Despite President Barack Obama's stated desire to turn his attention to the Pacific, he can't quite seem to shake a policy calendar that diverts his attention elsewhere.
Obama was supposed to visit the Philippines, Malaysia and also attend a meeting of the Association of Southeast Asian Nations in October, but decided at the last minute that the budget crisis at home was more important.
Asian nations, who have welcomed Obama's rhetoric and are now waiting for the results, felt the absence.
"It was unfortunate that the president couldn't make it to Asia this summer," said Shigeo Yamada, the political minister at Japan's embassy to the U.S. "Especially in Asia, showing up means a lot."
"We really hope that the U.S. will be able to show its presence physically by sending the president some time in the near future to the region," said Yamada, while speaking at the Foreign Policy Initiative Forum in Washington, D.C. on Tuesday.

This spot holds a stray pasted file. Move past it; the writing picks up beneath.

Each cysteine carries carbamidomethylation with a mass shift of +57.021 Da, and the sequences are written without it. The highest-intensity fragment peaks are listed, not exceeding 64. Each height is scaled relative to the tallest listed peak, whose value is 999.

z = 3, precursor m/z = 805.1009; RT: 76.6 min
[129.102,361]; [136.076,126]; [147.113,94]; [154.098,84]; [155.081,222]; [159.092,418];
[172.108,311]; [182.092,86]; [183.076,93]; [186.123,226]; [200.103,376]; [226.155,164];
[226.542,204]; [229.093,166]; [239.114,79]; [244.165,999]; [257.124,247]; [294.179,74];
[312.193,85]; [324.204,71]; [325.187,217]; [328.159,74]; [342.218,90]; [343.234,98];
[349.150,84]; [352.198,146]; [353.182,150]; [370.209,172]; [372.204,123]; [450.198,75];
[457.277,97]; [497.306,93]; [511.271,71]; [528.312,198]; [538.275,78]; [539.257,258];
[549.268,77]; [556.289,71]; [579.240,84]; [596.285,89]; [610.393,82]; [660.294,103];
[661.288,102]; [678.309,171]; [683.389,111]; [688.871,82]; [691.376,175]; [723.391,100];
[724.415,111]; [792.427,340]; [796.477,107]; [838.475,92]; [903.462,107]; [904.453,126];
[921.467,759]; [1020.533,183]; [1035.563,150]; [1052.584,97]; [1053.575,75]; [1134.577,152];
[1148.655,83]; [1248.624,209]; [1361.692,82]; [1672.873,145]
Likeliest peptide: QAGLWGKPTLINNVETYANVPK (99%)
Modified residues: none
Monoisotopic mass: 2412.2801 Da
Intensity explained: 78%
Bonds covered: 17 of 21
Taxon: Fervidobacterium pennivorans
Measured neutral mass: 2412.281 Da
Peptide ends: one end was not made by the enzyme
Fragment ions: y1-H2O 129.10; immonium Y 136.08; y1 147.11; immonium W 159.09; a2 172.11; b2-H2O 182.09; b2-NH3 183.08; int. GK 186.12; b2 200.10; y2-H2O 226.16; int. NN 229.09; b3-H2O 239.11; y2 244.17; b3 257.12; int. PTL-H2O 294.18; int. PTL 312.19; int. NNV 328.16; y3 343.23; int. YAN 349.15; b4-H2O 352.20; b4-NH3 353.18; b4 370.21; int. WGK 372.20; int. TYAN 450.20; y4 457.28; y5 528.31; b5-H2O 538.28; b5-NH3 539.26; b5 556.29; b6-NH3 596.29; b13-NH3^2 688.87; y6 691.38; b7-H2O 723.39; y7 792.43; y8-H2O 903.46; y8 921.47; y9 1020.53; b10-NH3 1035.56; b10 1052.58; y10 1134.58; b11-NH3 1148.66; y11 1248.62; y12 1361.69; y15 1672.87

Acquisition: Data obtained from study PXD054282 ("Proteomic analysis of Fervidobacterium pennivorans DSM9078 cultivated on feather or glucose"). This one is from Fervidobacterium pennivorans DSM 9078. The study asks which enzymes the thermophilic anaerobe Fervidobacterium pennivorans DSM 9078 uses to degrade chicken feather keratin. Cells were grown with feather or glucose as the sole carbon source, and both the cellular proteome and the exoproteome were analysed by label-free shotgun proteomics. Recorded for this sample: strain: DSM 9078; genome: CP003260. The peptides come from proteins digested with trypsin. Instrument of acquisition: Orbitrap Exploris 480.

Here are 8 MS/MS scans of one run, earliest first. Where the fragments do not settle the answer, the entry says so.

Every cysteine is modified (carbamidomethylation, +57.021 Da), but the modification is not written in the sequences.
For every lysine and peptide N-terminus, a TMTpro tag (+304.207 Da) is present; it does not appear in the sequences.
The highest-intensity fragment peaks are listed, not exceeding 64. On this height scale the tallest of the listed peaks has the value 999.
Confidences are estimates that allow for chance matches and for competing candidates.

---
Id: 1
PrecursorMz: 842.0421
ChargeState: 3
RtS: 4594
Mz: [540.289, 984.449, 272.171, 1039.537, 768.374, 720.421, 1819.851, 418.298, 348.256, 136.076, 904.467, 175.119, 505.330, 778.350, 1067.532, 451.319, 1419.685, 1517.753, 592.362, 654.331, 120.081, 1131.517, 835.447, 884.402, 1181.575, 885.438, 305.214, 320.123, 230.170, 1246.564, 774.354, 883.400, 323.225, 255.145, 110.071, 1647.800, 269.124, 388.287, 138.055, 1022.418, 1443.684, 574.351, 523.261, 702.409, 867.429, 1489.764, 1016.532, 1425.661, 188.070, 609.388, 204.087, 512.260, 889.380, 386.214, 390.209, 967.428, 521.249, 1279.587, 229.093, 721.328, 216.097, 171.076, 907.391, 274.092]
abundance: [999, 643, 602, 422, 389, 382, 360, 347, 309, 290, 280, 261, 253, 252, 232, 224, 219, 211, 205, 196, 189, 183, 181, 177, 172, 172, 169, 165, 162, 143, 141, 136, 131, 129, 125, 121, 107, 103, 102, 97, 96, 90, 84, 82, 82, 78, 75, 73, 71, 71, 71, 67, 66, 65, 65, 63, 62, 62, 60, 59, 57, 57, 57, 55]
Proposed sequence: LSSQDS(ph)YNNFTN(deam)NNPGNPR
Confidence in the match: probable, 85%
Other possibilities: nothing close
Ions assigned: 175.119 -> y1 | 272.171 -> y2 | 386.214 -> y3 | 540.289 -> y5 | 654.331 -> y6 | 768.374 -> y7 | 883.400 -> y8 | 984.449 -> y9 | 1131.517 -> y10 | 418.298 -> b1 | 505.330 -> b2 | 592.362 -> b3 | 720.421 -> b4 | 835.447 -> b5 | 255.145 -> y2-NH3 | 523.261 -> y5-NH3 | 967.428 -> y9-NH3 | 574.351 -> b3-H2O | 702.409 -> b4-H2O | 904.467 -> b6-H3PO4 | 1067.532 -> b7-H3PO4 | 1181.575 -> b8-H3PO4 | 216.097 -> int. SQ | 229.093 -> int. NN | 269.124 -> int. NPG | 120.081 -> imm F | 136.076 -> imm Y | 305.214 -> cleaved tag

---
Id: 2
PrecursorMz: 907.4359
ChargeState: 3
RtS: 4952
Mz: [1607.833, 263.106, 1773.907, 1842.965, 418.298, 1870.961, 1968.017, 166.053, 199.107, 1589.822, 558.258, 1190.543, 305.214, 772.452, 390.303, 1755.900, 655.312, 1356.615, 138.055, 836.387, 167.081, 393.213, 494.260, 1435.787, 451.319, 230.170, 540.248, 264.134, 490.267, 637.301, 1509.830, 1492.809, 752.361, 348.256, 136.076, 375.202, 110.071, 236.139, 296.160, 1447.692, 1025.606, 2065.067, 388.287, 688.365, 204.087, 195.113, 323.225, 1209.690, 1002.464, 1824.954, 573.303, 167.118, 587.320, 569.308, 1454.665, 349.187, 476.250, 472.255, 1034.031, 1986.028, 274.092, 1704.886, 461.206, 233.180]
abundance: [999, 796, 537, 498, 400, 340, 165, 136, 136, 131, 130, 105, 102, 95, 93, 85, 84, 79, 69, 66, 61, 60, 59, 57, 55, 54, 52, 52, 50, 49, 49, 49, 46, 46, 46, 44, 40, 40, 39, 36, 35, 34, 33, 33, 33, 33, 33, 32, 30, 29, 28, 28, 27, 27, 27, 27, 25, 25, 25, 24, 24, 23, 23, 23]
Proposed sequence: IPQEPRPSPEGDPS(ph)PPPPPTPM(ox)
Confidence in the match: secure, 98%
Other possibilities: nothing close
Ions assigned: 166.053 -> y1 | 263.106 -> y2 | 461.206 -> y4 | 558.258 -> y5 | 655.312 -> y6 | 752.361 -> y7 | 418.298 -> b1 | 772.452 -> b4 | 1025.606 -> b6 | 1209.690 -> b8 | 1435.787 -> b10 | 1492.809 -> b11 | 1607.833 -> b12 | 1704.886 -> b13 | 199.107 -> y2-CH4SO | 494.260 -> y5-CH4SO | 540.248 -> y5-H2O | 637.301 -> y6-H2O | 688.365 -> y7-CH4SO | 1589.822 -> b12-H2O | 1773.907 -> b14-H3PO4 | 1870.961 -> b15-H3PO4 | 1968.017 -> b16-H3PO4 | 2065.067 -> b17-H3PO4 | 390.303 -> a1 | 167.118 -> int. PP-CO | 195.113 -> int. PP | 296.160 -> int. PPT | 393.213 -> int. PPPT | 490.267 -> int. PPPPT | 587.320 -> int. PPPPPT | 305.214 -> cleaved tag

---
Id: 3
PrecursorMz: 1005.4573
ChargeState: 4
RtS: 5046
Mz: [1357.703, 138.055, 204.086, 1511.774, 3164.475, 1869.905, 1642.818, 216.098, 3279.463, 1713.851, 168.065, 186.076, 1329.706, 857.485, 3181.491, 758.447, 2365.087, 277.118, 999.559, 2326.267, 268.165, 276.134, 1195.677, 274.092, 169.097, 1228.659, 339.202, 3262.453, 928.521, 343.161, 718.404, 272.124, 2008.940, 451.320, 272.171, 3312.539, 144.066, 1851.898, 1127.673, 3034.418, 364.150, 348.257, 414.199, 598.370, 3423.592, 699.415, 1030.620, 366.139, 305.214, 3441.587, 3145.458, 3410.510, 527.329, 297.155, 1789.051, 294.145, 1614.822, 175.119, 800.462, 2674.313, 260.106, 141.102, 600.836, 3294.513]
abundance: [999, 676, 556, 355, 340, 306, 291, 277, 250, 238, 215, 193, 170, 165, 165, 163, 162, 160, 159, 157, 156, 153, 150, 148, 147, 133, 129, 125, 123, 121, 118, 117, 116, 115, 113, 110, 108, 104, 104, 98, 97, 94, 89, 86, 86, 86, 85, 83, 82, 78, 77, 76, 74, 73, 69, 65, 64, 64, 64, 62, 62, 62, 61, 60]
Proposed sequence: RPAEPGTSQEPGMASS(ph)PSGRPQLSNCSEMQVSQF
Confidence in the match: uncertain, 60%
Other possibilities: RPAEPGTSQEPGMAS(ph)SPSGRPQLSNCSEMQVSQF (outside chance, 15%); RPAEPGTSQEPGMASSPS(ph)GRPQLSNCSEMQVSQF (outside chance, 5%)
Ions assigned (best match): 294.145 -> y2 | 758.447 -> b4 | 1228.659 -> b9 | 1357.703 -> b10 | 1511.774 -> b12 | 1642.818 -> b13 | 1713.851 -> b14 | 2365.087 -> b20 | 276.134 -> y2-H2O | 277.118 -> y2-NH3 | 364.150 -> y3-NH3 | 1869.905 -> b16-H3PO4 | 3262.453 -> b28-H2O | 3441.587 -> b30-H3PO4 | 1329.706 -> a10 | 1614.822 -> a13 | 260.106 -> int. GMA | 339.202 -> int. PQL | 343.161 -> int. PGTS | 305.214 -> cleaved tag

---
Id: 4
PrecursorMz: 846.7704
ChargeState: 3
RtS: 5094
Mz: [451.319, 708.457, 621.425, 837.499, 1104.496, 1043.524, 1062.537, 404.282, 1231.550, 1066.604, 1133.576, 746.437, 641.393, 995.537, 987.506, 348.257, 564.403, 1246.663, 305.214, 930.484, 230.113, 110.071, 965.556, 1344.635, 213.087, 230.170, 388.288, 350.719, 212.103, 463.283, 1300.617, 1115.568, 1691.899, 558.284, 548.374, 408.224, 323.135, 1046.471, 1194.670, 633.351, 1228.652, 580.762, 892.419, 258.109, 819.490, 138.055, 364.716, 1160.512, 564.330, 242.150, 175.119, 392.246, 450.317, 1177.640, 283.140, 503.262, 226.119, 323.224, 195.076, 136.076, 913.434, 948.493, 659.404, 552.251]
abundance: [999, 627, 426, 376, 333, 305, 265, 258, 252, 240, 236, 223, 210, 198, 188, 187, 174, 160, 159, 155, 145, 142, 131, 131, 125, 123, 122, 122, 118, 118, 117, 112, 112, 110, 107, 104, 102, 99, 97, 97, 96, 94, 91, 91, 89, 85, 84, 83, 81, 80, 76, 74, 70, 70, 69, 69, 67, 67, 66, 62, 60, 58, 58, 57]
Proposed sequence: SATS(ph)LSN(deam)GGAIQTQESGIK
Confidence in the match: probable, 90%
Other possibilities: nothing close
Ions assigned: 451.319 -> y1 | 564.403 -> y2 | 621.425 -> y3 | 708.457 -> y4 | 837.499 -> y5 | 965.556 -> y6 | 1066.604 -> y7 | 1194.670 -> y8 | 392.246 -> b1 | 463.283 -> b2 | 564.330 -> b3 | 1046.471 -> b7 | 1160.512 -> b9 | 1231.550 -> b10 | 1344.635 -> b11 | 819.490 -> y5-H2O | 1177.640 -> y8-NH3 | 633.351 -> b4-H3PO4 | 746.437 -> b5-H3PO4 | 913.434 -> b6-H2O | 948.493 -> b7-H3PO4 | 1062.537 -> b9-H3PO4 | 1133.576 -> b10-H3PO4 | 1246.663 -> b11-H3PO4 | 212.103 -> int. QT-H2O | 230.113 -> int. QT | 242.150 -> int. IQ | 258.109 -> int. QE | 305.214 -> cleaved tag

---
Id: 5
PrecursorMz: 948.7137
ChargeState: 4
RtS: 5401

Secretary of State John Kerry, who did attend the ASEAN meetings, said from Malaysia on Oct. 10 that Obama was "very disappointed to cancel his visit, especially given his personal connection and commitment to the region." Kerry himself delayed his planned visit to the Philippines on that trip due to extreme weather.
A State Department official traveling with the secretary told reporters these kinds of cancellations do not cause long-term harm to U.S. relations with its allies.
"Will Philippines surrender to China now that Secretary Kerry postponed his trip by a few months? No," the official said, speaking on the condition of anonymity. "The Philippines, at the risk of speaking for a sovereign country, has full faith in our alliance, and I cannot imagine a scenario in which this scheduling matter alters their strategic view."